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The GW Hatchet

Serving the GW Community since 1904

The GW Hatchet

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Crime log: Subject barred after shoplifting at bookstore
By Max Porter, Contributing News Editor • February 26, 2024

Vending machines with Narcan, Fentanyl strips to be placed around the District

The+release+states+the+vending+machines+are+part+of+a+pilot+program+aimed+at+understanding+the+utilization+and+effect+eased+access+to+the+products+will+have+on+the+wellbeing+of+an+area.%C2%A0
Photo by NEXT Distro via Unsplash
The release states the vending machines are part of a pilot program aimed at understanding the utilization and effect eased access to the products will have on the “wellbeing” of an area. 

D.C. officials will roll out six “harm reduction” vending machines across the District stocked with lifesaving tools, like Naloxone, Fentanyl strips and hygiene and wellness products, according to a Tuesday release.

DC Health, the Department of Behavioral Health and D.C. Fire and Emergency Services are adding the vending machines in “strategically placed” locations like outside firehouses where officials say there are higher rates of drug overdoses and that they have already placed four vending machines around the District.  The release states the vending machines are part of a pilot program aimed at understanding the utilization and effect eased access to the products will have on the “wellbeing” of an area.

Here’s where to find the machines:

  • Engine #7: 1101 Half St. SW, Washington, DC 20024
  • Engine #33: 101 Atlantic St. SE, Washington, DC 20032
  • Engine #27: 4260 Minnesota Ave. NE, Washington, DC 20019
  • Whitman Walker Health Center: 2301 Martin Luther King Jr Ave. SE, Washington, DC 20020

“Similar machines have become prevalent in cities nationwide because they provide easy access to critical services that benefit the most vulnerable populations,” the release states.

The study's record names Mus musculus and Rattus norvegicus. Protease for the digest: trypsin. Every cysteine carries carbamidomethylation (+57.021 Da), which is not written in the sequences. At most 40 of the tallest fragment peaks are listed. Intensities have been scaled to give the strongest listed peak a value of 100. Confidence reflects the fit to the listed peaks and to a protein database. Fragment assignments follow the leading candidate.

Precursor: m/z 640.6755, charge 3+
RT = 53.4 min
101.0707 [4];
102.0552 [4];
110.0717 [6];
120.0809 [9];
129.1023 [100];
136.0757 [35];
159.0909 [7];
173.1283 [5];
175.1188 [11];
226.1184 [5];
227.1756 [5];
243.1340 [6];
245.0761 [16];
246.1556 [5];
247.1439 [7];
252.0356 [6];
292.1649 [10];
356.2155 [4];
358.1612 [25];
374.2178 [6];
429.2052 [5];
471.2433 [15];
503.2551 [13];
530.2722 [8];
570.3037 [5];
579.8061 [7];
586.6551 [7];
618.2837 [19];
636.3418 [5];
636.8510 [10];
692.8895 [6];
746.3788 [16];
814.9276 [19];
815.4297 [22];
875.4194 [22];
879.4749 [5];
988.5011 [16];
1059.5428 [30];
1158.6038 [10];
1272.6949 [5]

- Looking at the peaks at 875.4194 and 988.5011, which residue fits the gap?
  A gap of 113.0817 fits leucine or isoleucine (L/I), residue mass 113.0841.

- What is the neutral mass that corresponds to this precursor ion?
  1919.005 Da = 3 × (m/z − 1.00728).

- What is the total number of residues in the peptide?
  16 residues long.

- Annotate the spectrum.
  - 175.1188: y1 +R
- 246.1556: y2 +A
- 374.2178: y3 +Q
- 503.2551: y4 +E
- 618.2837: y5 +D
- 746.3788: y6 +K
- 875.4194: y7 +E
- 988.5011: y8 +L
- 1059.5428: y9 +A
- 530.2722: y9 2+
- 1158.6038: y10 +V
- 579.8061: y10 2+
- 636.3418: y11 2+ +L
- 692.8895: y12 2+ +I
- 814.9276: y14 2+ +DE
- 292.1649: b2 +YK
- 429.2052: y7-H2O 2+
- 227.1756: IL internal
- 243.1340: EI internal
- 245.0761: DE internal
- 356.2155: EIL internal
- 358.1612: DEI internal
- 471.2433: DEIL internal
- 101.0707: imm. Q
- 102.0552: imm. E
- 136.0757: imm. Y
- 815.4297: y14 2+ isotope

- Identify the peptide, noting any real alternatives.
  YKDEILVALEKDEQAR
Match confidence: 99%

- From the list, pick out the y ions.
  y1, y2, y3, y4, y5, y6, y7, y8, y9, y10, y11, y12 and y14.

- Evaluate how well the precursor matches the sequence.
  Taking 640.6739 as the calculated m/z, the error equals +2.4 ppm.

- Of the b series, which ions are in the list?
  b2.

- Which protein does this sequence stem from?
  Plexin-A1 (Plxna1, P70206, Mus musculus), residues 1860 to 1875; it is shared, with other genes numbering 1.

DC Health’s announcement to provide Naloxone vending machines follows other large U.S. cities like San DiegoLas Vegas and New York in their efforts to combat the opioid epidemic. D.C. had more than 400 opioid-related deaths in 2020, or 34.7 deaths per 100,000 people, compared to the national average of 14.6 deaths per 100,000.

Last week, the Food and Drug Administration approved a Narcan nose spray as an over-the-counter drug, set to be available for purchase by the end of the summer.

Naloxone, or Narcan, is a medication that “rapidly reverses” an opioid overdose and is the standard method of reversing overdoses, according to the National Institution of Health.

DC Health partnered with Family and Medical Counseling Services and HIPS in October 2021 to implement “harm reduction” vending machines around the District, according to the release.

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About the Contributor
Rory Quealy, Assistant News Editor
Rory Quealy is a sophomore majoring in journalism and mass communications from La Grange, Illinois. She is the 2023-2024 assistant news editor for the Health and Research beat.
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